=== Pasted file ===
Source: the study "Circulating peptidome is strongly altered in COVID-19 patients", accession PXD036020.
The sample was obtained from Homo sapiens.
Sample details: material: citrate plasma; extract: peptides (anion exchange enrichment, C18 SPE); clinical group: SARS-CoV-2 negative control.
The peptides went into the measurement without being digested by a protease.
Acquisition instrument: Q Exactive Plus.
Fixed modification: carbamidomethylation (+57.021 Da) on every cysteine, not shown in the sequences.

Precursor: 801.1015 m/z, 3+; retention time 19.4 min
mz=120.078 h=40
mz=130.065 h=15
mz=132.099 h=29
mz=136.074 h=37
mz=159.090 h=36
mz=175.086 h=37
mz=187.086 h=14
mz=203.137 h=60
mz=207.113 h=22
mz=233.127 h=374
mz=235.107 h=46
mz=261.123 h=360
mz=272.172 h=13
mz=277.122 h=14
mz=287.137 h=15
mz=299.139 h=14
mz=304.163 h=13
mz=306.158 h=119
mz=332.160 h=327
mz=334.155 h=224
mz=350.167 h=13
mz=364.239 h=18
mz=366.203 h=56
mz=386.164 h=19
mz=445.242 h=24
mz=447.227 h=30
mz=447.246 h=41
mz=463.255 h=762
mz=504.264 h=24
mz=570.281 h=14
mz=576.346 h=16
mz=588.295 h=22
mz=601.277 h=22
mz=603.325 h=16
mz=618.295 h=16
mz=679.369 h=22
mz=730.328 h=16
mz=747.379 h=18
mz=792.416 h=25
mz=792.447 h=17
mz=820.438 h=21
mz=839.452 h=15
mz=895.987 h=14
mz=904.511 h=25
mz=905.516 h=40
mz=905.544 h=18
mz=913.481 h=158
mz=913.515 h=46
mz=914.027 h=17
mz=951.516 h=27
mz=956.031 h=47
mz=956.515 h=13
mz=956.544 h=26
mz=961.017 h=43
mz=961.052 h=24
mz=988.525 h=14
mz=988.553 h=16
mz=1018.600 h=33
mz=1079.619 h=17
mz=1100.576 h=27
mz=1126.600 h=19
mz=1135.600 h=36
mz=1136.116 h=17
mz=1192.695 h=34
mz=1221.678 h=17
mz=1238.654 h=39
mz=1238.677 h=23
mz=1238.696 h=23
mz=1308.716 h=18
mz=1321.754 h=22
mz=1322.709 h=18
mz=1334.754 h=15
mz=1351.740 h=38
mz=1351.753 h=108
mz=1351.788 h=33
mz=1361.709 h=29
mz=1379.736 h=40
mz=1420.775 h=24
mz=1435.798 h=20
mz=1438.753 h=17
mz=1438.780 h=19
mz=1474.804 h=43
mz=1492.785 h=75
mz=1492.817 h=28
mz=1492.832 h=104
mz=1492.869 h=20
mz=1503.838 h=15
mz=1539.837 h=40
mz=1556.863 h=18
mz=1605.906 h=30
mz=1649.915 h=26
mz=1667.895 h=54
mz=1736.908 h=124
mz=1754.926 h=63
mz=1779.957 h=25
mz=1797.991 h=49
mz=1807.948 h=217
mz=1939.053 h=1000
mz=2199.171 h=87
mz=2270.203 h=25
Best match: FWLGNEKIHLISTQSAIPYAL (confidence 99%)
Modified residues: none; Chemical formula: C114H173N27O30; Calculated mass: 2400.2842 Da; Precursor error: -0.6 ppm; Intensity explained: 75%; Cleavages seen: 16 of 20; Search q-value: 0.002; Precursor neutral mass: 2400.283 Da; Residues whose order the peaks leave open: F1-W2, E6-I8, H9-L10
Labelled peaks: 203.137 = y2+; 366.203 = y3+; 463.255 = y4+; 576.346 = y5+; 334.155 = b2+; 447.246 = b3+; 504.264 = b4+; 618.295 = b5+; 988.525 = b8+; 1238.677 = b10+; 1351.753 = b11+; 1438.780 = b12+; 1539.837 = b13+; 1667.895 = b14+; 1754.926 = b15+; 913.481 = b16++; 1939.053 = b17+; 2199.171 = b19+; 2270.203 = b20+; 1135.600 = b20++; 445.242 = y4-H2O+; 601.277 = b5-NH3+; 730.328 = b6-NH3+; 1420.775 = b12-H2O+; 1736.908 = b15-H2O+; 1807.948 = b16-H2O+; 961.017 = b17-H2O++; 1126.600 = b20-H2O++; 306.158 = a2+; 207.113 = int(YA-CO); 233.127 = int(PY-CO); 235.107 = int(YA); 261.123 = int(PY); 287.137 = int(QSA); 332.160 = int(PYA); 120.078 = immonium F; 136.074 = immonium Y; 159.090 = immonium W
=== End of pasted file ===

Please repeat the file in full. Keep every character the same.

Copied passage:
Source: the study "Circulating peptidome is strongly altered in COVID-19 patients", accession PXD036020.
The sample was obtained from Homo sapiens.
Sample details: material: citrate plasma; extract: peptides (anion exchange enrichment, C18 SPE); clinical group: SARS-CoV-2 negative control.
The peptides went into the measurement without being digested by a protease.
Acquisition instrument: Q Exactive Plus.
Fixed modification: carbamidomethylation (+57.021 Da) on every cysteine, not shown in the sequences.

Precursor: 801.1015 m/z, 3+; retention time 19.4 min
mz=120.078 h=40
mz=130.065 h=15
mz=132.099 h=29
mz=136.074 h=37
mz=159.090 h=36
mz=175.086 h=37
mz=187.086 h=14
mz=203.137 h=60
mz=207.113 h=22
mz=233.127 h=374
mz=235.107 h=46
mz=261.123 h=360
mz=272.172 h=13
mz=277.122 h=14
mz=287.137 h=15
mz=299.139 h=14
mz=304.163 h=13
mz=306.158 h=119
mz=332.160 h=327
mz=334.155 h=224
mz=350.167 h=13
mz=364.239 h=18
mz=366.203 h=56
mz=386.164 h=19
mz=445.242 h=24
mz=447.227 h=30
mz=447.246 h=41
mz=463.255 h=762
mz=504.264 h=24
mz=570.281 h=14
mz=576.346 h=16
mz=588.295 h=22
mz=601.277 h=22
mz=603.325 h=16
mz=618.295 h=16
mz=679.369 h=22
mz=730.328 h=16
mz=747.379 h=18
mz=792.416 h=25
mz=792.447 h=17
mz=820.438 h=21
mz=839.452 h=15
mz=895.987 h=14
mz=904.511 h=25
mz=905.516 h=40
mz=905.544 h=18
mz=913.481 h=158
mz=913.515 h=46
mz=914.027 h=17
mz=951.516 h=27
mz=956.031 h=47
mz=956.515 h=13
mz=956.544 h=26
mz=961.017 h=43
mz=961.052 h=24
mz=988.525 h=14
mz=988.553 h=16
mz=1018.600 h=33
mz=1079.619 h=17
mz=1100.576 h=27
mz=1126.600 h=19
mz=1135.600 h=36
mz=1136.116 h=17
mz=1192.695 h=34
mz=1221.678 h=17
mz=1238.654 h=39
mz=1238.677 h=23
mz=1238.696 h=23
mz=1308.716 h=18
mz=1321.754 h=22
mz=1322.709 h=18
mz=1334.754 h=15
mz=1351.740 h=38
mz=1351.753 h=108
mz=1351.788 h=33
mz=1361.709 h=29
mz=1379.736 h=40
mz=1420.775 h=24
mz=1435.798 h=20
mz=1438.753 h=17
mz=1438.780 h=19
mz=1474.804 h=43
mz=1492.785 h=75
mz=1492.817 h=28
mz=1492.832 h=104
mz=1492.869 h=20
mz=1503.838 h=15
mz=1539.837 h=40
mz=1556.863 h=18
mz=1605.906 h=30
mz=1649.915 h=26
mz=1667.895 h=54
mz=1736.908 h=124
mz=1754.926 h=63
mz=1779.957 h=25
mz=1797.991 h=49
mz=1807.948 h=217
mz=1939.053 h=1000
mz=2199.171 h=87
mz=2270.203 h=25
Best match: FWLGNEKIHLISTQSAIPYAL (confidence 99%)
Modified residues: none; Chemical formula: C114H173N27O30; Calculated mass: 2400.2842 Da; Precursor error: -0.6 ppm; Intensity explained: 75%; Cleavages seen: 16 of 20; Search q-value: 0.002; Precursor neutral mass: 2400.283 Da; Residues whose order the peaks leave open: F1-W2, E6-I8, H9-L10
Labelled peaks: 203.137 = y2+; 366.203 = y3+; 463.255 = y4+; 576.346 = y5+; 334.155 = b2+; 447.246 = b3+; 504.264 = b4+; 618.295 = b5+; 988.525 = b8+; 1238.677 = b10+; 1351.753 = b11+; 1438.780 = b12+; 1539.837 = b13+; 1667.895 = b14+; 1754.926 = b15+; 913.481 = b16++; 1939.053 = b17+; 2199.171 = b19+; 2270.203 = b20+; 1135.600 = b20++; 445.242 = y4-H2O+; 601.277 = b5-NH3+; 730.328 = b6-NH3+; 1420.775 = b12-H2O+; 1736.908 = b15-H2O+; 1807.948 = b16-H2O+; 961.017 = b17-H2O++; 1126.600 = b20-H2O++; 306.158 = a2+; 207.113 = int(YA-CO); 233.127 = int(PY-CO); 235.107 = int(YA); 261.123 = int(PY); 287.137 = int(QSA); 332.160 = int(PYA); 120.078 = immonium F; 136.074 = immonium Y; 159.090 = immonium W